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Chicago Criminal Law Blog

Bathroom break leads to drug charges in Illinois

The Illinois State Police says that an inopportune bathroom break in Champaign County on the afternoon of May 17 led to drug possession charges for two men. The 26-year-old and 27-year-old Tennessee residents were charged with marijuana possession and marijuana possession with the intent to distribute after about 5 pounds of the drug were allegedly recovered from their vehicle. They face up to 15 years in prison if convicted on all counts.

An off-duty ISP deputy claims that he became curious when he noticed a Dodge Charger sedan that had been left unattended in the middle of County Road 300 East in the vicinity of Seymour at about 2:00 p.m. The deputy says that his suspicions were aroused when he noticed empty alcohol containers scattered on the ground beside the car and a man urinating in a nearby field. During an ensuing conversation with the two men, the deputy says that he detected the odor of burnt cannabis emanating from their vehicle.

Types of internet fraud

Illinois residents may have heard of various types of internet-based crimes such as using phishing to try to get someone's personal information. Activities like this fall under the larger umbrella of internet fraud.

Some types of internet fraud occur when software, also known in this instance as malware or scareware, is installed on a person's computer. This software might damage a person's computer and might use threats to try to get money from the person. A type of malware known as ransomware may target organizations and try to shut down access to data or systems. The person responsible might then demand paymentto restore access. Business email compromise is another scheme that targets businesses by compromising email accounts and illegally transferring funds. A similar scam, email account compromise, targets individuals in industries including law, banking and real estate.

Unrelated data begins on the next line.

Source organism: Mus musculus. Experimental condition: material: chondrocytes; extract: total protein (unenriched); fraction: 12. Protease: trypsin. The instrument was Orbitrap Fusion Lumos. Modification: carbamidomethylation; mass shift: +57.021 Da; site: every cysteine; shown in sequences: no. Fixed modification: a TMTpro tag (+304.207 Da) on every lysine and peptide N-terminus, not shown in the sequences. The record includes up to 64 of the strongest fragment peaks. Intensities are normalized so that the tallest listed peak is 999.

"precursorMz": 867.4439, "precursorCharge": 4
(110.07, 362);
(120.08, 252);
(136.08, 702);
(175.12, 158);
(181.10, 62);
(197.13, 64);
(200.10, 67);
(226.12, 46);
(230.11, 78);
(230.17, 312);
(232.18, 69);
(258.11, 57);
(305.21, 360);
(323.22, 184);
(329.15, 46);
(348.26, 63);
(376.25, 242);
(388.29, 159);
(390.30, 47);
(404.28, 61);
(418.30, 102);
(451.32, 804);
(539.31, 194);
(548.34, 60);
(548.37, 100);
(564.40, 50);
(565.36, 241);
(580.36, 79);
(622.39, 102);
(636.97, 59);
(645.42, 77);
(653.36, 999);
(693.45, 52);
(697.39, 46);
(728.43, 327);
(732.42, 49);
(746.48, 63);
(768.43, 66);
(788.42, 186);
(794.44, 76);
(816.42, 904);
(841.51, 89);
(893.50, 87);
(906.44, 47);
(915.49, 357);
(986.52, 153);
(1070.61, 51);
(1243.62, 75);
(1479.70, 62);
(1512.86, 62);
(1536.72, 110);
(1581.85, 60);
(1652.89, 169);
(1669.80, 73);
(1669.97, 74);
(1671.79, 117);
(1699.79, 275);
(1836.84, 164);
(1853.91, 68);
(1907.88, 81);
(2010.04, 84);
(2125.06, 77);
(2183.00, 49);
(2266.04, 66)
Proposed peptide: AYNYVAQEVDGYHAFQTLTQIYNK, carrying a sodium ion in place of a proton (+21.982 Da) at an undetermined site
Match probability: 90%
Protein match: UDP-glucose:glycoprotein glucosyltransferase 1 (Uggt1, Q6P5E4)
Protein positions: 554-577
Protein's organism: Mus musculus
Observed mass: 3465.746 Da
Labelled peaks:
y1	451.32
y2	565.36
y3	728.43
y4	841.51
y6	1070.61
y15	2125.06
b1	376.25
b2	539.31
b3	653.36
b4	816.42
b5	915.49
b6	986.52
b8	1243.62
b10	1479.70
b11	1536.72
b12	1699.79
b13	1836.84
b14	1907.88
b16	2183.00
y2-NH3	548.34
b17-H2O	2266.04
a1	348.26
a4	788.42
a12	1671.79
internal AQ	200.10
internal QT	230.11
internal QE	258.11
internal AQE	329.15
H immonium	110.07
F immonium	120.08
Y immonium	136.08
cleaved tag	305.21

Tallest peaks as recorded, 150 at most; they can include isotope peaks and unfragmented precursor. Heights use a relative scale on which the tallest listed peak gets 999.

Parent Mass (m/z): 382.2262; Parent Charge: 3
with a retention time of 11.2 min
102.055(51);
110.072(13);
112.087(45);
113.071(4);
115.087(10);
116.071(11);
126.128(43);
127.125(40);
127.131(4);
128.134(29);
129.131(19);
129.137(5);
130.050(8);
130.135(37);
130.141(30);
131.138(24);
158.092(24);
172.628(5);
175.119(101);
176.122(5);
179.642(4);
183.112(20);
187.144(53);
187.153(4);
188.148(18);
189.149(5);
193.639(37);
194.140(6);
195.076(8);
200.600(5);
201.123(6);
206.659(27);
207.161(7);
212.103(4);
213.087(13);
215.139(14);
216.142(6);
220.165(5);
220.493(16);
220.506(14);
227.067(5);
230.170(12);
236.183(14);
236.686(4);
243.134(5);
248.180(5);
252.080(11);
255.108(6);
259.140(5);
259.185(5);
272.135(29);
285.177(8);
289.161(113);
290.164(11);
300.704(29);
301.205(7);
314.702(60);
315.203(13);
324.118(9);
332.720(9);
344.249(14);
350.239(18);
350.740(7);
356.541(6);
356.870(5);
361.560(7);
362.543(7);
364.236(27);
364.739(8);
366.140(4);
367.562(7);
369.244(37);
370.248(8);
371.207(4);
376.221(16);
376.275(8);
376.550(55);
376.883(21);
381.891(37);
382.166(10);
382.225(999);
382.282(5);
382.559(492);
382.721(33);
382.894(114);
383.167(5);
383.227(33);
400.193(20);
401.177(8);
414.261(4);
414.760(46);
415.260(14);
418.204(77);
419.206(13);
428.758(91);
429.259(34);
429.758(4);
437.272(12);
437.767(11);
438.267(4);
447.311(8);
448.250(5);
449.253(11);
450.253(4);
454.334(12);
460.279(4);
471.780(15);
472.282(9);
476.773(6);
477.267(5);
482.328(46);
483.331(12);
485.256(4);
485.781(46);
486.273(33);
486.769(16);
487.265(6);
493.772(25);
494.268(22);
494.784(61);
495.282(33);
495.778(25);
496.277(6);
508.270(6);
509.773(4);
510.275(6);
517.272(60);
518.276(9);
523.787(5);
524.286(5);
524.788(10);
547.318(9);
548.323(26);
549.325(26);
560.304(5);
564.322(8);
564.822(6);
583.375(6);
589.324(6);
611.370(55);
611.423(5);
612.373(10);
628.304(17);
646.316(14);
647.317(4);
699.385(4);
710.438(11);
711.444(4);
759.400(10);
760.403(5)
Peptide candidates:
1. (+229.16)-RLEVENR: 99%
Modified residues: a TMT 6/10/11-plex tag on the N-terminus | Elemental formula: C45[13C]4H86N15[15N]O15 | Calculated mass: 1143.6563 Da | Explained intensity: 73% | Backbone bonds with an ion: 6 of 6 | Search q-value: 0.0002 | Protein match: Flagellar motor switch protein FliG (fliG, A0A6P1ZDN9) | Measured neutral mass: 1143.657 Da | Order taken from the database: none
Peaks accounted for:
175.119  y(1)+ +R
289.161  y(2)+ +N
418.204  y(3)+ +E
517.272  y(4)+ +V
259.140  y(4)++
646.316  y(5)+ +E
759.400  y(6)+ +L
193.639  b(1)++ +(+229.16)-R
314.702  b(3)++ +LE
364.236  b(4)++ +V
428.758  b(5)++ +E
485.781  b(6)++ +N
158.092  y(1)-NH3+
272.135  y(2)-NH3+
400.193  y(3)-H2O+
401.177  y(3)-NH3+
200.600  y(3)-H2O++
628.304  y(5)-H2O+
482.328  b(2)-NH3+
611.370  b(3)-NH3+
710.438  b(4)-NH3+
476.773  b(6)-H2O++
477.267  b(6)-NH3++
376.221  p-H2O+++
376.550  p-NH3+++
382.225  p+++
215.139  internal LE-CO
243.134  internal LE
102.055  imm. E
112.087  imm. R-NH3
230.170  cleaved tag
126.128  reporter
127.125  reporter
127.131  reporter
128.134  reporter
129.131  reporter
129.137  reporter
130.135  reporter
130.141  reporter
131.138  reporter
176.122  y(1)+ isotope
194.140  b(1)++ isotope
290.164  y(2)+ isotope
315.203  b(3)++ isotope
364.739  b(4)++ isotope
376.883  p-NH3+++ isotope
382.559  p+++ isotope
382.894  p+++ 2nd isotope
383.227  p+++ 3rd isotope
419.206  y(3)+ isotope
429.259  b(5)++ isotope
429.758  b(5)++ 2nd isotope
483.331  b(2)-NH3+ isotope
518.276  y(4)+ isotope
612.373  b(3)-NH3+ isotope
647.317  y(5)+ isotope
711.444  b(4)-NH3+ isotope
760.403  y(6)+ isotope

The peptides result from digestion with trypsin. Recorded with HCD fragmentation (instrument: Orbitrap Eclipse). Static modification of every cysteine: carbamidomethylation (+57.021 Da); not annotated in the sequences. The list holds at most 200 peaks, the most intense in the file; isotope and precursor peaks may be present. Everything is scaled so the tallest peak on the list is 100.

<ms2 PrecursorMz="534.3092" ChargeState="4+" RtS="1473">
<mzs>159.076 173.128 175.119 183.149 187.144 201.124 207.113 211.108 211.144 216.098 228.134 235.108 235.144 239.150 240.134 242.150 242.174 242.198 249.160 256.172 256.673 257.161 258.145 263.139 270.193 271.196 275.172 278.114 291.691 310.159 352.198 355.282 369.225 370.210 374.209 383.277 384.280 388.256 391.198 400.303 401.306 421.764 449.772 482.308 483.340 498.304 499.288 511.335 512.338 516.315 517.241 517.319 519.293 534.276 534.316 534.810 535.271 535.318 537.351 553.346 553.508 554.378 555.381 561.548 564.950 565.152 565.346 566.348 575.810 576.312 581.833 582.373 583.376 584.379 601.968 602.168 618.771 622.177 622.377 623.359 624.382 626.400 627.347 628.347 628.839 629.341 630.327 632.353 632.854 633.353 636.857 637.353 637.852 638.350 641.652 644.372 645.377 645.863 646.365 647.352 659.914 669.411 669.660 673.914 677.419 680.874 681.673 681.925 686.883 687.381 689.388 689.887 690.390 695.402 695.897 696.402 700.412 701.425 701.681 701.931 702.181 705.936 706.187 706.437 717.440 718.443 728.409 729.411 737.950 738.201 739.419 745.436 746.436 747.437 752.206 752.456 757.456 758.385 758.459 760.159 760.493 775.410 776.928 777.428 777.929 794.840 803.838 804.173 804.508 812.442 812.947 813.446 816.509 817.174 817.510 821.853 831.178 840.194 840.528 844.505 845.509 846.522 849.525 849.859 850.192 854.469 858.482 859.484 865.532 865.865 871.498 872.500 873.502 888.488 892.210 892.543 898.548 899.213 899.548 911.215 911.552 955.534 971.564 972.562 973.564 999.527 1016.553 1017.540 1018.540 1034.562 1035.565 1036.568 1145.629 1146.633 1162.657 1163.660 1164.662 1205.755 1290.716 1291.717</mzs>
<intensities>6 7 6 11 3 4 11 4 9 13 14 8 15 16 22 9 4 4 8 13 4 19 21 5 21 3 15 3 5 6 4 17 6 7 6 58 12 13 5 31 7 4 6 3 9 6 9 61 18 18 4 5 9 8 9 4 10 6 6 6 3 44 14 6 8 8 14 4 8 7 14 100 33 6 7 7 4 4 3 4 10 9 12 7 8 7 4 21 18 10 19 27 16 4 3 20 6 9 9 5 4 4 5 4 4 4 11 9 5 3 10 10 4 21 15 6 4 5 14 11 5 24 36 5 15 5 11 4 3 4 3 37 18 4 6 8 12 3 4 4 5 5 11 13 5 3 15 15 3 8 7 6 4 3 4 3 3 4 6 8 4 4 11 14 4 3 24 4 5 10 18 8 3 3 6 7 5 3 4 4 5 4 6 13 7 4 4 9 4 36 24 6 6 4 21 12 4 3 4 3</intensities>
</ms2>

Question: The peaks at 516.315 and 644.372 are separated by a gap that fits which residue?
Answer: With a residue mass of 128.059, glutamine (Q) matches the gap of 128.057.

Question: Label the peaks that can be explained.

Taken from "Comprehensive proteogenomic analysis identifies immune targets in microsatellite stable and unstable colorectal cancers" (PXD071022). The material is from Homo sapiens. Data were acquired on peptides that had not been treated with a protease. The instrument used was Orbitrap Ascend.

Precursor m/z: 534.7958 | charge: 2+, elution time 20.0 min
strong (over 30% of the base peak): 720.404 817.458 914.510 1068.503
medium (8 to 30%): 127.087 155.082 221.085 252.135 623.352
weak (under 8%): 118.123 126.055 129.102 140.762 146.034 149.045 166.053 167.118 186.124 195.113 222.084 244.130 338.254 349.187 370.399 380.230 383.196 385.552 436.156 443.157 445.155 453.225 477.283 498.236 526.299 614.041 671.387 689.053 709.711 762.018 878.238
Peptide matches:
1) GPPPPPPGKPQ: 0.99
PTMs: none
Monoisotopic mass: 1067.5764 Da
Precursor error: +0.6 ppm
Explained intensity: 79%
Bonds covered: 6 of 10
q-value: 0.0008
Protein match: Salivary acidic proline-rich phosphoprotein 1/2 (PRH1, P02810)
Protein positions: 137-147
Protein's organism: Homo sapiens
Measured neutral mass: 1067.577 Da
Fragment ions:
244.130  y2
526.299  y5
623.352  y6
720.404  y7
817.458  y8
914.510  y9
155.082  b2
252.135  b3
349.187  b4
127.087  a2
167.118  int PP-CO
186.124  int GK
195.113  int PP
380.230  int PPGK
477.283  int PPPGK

Defining assault and battery

In the state of Illinois, a prosecutor may charge a person with both assault and battery despite the fact that the two crimes may be closely related. The state defines assault as conduct that could cause fear of being subject to physical harm. To prove a charge of battery, a prosecutor must show that there was contact that resulted in bodily harm. It may also be established that unwanted physical contact took place.

Finally, a prosecutor must show that a defendant knowingly committed battery. If a physical encounter results in severe bodily harm or a permanent disability, a battery charge may be upgraded to an aggravated battery charge. A charge may be upgraded if the victim was a child or a peace officer. It may also automatically be upgraded if a firearm or other deadly weapon was used in the commission of the crime.

Penalties for weed possession in Illinois